About the Author
I’m Kristi, the author of OWL AND THE JAPANESE CIRCUS (Jan 13th, 2015, Simon & Schuster Canada/Pocket Books US), an urban fantasy about Ex-archaeology grad student turned international antiquities thief, Alix— better known now as Owl—a modern-day “Indiana Jane” who reluctantly navigates the hidden supernatural world.
I write what I love; adventure heavy stories featuring strong, savvy female protagonists, pop culture, and the occasional RPG fantasy game thrown in the mix. The second instalment, OWL AND THE CITY OF ANGELS, is scheduled for release Jan 2016. My second series, KINCAID STRANGE (Random House Canada), about a Seattle voodoo practitioner who rooms with the ghost of late grunge rockstar, Nathan Cade, will be out May 2016.
Besides writing I’m also a scientist. I have a BSc and MSc from Simon Fraser University in Molecular Biology and Biochemistry and a PhD in Zoology from the University of British Columbia. My specialties are genetics, cell biology, and molecular biology, all of which I draw upon in my writing.
Authors I love: Ernest Cline, Kim Harrison, Jim Butcher, Patricia Briggs, Diana Rowland, Cassandra Clare, Ian Hamilton, and Suzanne Collins to name a few.
The Aspiring Author and the Temple of Bad Reviews
By Kristi Charish
Ok, so maybe I shoehorned the Indiana Jones reference in there a little tight, but come on; when it comes to navigating online review etiquette, a temple full of booby traps, giant bowling balls ready to crush you at the first misstep, and an army of poison dart wielding internet goers lying in wait is a pretty apt description of the potential mind field awaiting you. Especially if you don’t watch your step.
With the constant occurrence of author flame wars on Twitter and the strange paradox we’ve entered in the internet age where author interaction with fans and reviewers has reached a nebulous grey zone, I thought it’d be a great time to talk about how we authors might want to consider navigating the Temple of Bad Reviews.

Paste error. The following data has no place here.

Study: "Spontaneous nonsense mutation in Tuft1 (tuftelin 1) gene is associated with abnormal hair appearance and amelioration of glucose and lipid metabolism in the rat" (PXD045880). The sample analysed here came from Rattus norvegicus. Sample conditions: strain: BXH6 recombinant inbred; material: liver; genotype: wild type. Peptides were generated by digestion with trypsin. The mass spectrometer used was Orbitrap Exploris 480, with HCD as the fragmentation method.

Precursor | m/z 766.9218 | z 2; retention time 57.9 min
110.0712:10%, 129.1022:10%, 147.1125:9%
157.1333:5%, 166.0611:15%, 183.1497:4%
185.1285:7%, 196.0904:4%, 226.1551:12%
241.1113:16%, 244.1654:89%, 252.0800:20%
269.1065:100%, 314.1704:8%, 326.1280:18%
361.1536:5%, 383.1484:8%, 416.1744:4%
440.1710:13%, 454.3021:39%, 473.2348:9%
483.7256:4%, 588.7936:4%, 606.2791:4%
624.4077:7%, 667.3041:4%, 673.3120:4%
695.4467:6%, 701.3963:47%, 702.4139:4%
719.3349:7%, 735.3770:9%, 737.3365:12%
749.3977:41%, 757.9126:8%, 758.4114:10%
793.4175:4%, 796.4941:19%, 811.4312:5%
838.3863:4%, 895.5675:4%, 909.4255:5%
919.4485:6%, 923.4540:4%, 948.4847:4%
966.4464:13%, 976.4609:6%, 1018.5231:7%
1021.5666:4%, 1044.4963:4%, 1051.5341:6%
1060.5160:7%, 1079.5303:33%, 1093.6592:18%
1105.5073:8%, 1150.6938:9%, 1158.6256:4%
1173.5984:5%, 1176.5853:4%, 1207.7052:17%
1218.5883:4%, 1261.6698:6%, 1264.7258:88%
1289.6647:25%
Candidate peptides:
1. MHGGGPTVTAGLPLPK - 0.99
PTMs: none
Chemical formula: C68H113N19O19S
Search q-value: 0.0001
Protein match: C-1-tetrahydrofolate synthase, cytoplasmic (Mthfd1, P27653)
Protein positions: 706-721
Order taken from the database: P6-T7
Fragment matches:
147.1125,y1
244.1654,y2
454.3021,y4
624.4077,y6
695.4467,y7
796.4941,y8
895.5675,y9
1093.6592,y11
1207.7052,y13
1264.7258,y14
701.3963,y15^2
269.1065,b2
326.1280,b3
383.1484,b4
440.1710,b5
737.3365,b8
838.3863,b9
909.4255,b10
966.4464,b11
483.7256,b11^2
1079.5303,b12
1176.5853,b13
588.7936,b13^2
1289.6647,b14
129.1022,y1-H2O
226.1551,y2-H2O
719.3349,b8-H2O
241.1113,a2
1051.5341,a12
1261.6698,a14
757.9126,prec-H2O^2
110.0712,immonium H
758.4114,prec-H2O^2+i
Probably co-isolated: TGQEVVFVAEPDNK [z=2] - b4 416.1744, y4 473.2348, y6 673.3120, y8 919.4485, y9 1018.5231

Why am I donning the fedora and taking on this adventure, you ask? Because as a cohost on AISFP and as an author with two urban fantasy series, I am firmly entrenched on both sides of the fence. That’s right; not only do I write the odd bad review, I see the odd bad reviews about my own work. Two sides of the coin, right here folks!
So where do we begin our Adventure? The first booby trap you are likely to encounter and how to disarm it:
Your very first, dreaded 1 star review
Strategy: Just be really *&^%ing happy someone read your book.
Tough love, I know, but seriously. And I’m saying this from both sides of the fence- reviewer and debut author. Not only have I hated someone else’s debut, there are people out there who thought my first step out of the gates was an abysmal effort not deserving of the paper it was printed on. And they had no problem explaining why.
Good on them. I’m just happy they picked up/downloaded my book. I get the impression a lot of authors (especially the debuts) don’t quite understand just how many books are published each month. Ask any reviewer out there; the sheer volume of books we’re inundated with on a weekly basis is staggering. Not dozens, there can be HUNDREDS. There is no way a team of us can go through all the books.